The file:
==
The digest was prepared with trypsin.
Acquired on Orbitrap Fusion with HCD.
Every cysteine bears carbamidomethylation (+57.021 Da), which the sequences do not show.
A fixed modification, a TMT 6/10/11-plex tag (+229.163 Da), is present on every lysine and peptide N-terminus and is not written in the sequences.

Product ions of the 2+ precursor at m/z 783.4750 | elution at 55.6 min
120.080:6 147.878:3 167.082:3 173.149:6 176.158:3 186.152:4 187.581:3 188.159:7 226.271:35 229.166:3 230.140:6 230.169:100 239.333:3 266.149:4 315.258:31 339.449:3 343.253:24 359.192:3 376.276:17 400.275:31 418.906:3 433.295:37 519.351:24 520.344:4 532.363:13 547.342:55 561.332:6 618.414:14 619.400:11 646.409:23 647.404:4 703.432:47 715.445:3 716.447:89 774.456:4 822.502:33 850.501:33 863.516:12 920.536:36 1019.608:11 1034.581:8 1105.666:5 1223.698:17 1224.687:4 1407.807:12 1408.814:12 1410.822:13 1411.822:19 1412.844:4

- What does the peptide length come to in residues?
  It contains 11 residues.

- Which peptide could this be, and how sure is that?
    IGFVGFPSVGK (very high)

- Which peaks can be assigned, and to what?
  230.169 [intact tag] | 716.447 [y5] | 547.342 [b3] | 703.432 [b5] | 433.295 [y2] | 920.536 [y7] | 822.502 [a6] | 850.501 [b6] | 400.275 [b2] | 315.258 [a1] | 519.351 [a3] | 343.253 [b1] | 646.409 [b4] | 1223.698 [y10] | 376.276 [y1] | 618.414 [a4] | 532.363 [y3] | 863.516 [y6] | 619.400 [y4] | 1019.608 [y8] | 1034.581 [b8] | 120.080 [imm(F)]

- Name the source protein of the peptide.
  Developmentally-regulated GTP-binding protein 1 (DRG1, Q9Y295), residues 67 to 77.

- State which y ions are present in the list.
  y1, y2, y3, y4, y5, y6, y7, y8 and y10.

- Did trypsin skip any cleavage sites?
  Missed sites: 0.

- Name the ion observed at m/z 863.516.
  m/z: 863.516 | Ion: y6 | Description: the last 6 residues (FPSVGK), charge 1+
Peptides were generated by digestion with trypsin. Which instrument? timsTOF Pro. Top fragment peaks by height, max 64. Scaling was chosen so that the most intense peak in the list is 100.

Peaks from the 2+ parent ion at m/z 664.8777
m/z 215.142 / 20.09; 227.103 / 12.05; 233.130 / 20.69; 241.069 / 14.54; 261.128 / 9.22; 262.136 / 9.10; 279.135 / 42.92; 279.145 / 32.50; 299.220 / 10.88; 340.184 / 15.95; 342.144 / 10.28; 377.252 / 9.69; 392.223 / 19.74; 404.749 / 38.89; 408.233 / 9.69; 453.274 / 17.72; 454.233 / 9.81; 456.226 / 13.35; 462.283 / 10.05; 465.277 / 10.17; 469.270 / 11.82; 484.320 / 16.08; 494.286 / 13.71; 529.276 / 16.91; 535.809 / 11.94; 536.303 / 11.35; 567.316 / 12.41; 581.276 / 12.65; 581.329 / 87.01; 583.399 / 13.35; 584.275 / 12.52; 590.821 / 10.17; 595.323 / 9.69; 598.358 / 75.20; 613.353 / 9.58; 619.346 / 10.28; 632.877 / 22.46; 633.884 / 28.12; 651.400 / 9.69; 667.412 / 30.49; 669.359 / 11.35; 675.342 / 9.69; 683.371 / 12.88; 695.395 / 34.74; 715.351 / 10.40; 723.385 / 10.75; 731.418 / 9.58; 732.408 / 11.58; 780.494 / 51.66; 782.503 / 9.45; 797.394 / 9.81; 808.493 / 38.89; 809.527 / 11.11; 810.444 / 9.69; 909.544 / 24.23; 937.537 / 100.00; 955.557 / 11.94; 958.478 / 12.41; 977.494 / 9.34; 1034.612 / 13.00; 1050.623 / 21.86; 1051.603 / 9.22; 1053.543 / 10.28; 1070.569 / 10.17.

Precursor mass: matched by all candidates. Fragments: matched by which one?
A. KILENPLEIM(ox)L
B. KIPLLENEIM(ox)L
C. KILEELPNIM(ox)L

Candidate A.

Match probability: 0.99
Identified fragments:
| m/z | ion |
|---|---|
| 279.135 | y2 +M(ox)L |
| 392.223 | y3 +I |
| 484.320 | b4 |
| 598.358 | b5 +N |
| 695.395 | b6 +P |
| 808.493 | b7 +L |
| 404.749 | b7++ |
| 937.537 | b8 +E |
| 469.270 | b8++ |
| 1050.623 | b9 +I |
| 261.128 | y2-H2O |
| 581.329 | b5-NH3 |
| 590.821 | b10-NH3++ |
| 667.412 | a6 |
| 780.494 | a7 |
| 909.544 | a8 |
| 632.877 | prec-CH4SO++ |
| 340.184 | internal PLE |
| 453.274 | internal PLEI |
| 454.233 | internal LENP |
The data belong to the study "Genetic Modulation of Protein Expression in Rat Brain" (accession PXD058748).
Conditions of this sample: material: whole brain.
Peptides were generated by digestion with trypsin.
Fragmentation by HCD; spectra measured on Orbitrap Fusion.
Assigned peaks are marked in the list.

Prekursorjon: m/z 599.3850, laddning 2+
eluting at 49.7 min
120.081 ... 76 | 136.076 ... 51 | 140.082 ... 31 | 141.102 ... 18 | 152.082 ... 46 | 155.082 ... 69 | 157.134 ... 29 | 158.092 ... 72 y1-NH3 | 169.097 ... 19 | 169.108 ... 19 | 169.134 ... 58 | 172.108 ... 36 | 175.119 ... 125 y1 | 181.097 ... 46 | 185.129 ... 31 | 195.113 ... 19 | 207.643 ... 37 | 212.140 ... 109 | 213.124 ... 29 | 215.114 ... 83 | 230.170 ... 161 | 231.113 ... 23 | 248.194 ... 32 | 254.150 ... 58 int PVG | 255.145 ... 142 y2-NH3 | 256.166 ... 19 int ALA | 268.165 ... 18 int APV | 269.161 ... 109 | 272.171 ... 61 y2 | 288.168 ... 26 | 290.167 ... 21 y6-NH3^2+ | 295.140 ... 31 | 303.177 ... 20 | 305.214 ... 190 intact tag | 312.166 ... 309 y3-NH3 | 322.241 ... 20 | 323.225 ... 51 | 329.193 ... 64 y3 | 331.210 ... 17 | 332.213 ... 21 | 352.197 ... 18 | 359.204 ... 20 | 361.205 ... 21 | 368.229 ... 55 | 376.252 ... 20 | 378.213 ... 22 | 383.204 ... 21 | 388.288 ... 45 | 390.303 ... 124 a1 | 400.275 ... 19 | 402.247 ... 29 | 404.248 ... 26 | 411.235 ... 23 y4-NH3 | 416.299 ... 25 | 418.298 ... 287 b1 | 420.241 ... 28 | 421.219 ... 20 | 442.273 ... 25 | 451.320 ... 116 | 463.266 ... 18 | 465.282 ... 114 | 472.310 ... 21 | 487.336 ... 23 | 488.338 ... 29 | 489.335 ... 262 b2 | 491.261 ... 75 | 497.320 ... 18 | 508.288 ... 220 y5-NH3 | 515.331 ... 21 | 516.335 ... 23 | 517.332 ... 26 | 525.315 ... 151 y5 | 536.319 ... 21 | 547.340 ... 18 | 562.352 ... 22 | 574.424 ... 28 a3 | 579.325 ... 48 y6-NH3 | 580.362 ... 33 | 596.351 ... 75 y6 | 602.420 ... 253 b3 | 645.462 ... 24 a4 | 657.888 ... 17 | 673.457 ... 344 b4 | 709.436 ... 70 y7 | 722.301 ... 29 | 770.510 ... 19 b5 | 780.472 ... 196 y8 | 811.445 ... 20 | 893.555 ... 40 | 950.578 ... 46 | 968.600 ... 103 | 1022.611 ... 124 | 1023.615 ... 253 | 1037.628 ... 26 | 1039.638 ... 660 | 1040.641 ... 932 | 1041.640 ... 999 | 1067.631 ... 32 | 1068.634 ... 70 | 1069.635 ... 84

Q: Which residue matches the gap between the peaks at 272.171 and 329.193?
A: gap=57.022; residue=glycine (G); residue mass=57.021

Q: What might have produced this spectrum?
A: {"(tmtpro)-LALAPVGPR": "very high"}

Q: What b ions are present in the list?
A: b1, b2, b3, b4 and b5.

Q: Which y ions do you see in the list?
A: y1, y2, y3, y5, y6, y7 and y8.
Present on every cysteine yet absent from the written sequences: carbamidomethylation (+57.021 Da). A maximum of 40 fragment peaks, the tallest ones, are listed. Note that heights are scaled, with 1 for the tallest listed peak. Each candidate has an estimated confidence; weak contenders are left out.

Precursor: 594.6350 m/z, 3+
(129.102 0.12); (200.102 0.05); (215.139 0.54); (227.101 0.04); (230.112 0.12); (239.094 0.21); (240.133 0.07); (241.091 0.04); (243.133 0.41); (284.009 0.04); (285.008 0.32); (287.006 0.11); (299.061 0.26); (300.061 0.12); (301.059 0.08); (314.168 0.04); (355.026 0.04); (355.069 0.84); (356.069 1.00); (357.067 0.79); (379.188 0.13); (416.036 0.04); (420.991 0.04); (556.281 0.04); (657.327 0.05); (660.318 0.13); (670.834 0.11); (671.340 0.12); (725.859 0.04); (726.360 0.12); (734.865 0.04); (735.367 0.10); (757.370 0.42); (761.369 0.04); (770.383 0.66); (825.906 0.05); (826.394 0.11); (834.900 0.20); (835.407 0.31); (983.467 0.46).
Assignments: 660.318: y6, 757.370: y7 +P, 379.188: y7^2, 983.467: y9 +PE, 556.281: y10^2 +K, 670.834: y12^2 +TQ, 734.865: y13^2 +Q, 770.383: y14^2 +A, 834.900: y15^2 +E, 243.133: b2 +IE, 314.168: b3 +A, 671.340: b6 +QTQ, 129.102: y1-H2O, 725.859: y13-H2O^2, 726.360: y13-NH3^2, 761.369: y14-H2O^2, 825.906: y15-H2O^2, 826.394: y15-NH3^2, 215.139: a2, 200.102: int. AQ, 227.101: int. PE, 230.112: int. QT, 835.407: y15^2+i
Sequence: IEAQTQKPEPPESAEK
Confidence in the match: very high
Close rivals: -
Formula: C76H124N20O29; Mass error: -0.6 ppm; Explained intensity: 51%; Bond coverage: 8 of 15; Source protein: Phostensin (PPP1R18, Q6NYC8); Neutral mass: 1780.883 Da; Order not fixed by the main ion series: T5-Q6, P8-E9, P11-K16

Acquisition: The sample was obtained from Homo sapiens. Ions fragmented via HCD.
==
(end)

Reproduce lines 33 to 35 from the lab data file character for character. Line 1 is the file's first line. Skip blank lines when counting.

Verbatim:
| 279.135 | y2 +M(ox)L |
| 392.223 | y3 +I |
| 484.320 | b4 |